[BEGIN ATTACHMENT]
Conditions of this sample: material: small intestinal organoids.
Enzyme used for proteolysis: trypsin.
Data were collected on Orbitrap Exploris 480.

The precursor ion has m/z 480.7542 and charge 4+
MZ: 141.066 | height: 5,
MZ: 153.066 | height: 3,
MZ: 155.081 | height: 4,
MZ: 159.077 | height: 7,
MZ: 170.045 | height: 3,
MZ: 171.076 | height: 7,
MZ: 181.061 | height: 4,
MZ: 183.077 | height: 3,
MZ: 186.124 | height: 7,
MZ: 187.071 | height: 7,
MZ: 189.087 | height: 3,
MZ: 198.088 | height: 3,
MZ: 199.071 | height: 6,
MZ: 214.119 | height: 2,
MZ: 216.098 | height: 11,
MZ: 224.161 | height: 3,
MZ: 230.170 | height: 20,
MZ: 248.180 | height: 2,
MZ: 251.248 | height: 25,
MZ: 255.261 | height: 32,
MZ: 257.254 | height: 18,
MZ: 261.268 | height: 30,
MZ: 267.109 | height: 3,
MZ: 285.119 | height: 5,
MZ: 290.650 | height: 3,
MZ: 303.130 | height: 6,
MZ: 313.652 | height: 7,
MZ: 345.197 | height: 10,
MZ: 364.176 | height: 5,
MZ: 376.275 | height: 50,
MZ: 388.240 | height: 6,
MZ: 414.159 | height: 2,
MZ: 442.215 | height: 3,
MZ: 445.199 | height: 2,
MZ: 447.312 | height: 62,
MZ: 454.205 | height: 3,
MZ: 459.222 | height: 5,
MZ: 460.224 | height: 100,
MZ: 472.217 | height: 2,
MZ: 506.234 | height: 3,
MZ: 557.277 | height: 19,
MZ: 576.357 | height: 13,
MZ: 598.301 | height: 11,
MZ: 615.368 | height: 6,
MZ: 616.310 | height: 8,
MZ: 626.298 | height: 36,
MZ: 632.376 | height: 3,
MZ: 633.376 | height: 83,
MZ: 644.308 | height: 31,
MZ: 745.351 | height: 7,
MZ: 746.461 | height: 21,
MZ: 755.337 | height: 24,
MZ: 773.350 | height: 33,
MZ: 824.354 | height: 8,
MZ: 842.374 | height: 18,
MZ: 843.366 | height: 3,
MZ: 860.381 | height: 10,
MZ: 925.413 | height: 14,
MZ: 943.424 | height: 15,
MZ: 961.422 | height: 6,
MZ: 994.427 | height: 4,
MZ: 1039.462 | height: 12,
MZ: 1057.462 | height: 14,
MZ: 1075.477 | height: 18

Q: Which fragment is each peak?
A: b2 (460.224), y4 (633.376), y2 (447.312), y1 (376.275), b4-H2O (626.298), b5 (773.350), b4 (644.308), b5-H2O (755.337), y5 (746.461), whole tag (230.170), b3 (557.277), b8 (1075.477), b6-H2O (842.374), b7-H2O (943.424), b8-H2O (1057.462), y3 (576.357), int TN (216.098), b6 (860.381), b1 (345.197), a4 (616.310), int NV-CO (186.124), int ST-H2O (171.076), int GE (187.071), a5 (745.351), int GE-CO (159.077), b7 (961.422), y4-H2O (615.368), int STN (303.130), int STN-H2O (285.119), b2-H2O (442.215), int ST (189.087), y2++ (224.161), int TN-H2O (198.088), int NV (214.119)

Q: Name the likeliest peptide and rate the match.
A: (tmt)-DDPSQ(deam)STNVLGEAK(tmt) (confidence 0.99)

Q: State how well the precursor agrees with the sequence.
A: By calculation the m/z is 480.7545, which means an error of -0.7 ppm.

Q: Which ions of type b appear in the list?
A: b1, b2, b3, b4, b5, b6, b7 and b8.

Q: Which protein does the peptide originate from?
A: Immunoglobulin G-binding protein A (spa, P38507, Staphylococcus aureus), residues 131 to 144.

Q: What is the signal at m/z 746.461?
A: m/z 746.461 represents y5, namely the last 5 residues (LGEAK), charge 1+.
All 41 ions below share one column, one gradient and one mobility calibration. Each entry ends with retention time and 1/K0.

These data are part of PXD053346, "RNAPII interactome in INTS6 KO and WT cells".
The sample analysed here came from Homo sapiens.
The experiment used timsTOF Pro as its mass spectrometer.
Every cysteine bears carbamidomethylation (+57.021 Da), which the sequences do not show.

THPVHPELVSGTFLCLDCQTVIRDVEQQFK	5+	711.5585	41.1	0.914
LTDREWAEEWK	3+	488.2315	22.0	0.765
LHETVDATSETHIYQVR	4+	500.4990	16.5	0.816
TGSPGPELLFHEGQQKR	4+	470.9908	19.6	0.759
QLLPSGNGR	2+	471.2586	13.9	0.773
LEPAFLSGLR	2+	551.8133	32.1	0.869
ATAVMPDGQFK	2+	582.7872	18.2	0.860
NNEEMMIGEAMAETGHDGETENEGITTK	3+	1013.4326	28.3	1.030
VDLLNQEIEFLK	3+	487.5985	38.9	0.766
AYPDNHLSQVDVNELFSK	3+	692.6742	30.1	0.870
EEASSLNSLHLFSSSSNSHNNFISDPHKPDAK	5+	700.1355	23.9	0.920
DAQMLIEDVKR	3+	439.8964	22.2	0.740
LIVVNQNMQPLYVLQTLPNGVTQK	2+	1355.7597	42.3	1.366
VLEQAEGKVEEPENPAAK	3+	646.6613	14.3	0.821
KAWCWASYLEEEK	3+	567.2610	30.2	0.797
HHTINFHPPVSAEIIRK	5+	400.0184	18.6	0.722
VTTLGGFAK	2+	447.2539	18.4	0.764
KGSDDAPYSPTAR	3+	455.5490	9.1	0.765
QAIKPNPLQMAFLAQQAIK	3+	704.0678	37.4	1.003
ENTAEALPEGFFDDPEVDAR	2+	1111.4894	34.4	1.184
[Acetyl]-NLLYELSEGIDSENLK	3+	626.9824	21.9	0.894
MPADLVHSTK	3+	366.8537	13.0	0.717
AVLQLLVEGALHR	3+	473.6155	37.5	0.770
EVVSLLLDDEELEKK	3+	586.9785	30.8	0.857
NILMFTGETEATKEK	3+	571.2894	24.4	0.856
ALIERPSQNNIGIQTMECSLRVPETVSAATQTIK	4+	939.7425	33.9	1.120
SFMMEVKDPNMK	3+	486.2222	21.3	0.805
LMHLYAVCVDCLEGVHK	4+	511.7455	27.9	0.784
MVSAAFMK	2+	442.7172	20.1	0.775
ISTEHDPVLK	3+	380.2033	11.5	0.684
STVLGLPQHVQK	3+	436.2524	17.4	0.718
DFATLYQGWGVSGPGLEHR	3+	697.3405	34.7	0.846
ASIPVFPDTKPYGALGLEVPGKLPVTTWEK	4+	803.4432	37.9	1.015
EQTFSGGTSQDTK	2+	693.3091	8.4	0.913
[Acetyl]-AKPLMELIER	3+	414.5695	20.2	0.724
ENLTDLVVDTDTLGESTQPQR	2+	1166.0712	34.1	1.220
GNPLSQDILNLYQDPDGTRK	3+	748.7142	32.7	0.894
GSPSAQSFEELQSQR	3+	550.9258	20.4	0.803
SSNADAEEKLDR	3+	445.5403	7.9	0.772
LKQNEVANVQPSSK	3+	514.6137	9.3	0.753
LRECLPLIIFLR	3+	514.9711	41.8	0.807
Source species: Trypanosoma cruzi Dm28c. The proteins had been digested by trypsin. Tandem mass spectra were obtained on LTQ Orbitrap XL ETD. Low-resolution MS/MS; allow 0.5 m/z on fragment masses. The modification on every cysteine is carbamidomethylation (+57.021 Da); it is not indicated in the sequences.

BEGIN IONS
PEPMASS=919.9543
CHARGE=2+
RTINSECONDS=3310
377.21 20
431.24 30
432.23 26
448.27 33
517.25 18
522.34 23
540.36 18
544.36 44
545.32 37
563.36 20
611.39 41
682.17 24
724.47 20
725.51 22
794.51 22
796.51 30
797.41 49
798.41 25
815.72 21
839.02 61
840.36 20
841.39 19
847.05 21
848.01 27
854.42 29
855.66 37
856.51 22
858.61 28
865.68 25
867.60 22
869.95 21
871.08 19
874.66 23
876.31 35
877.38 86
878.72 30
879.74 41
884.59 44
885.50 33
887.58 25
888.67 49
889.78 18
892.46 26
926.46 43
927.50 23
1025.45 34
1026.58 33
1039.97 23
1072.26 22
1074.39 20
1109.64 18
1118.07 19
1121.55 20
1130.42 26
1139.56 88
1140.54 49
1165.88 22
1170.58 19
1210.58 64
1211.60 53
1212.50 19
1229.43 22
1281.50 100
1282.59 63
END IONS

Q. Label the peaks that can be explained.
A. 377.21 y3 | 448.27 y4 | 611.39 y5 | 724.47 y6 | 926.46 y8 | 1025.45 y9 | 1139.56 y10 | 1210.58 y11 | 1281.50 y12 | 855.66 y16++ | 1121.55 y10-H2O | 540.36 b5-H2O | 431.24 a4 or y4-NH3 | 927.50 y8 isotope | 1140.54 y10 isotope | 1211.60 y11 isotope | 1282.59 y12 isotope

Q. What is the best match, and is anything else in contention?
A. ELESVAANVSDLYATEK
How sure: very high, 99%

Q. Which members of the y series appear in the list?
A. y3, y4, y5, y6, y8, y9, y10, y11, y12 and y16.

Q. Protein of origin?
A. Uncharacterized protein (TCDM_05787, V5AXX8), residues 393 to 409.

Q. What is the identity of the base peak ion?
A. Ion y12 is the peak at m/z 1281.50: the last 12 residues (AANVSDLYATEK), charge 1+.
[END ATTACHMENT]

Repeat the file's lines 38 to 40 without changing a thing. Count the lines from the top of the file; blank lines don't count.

MZ: 445.199 | height: 2,
MZ: 447.312 | height: 62,
MZ: 454.205 | height: 3,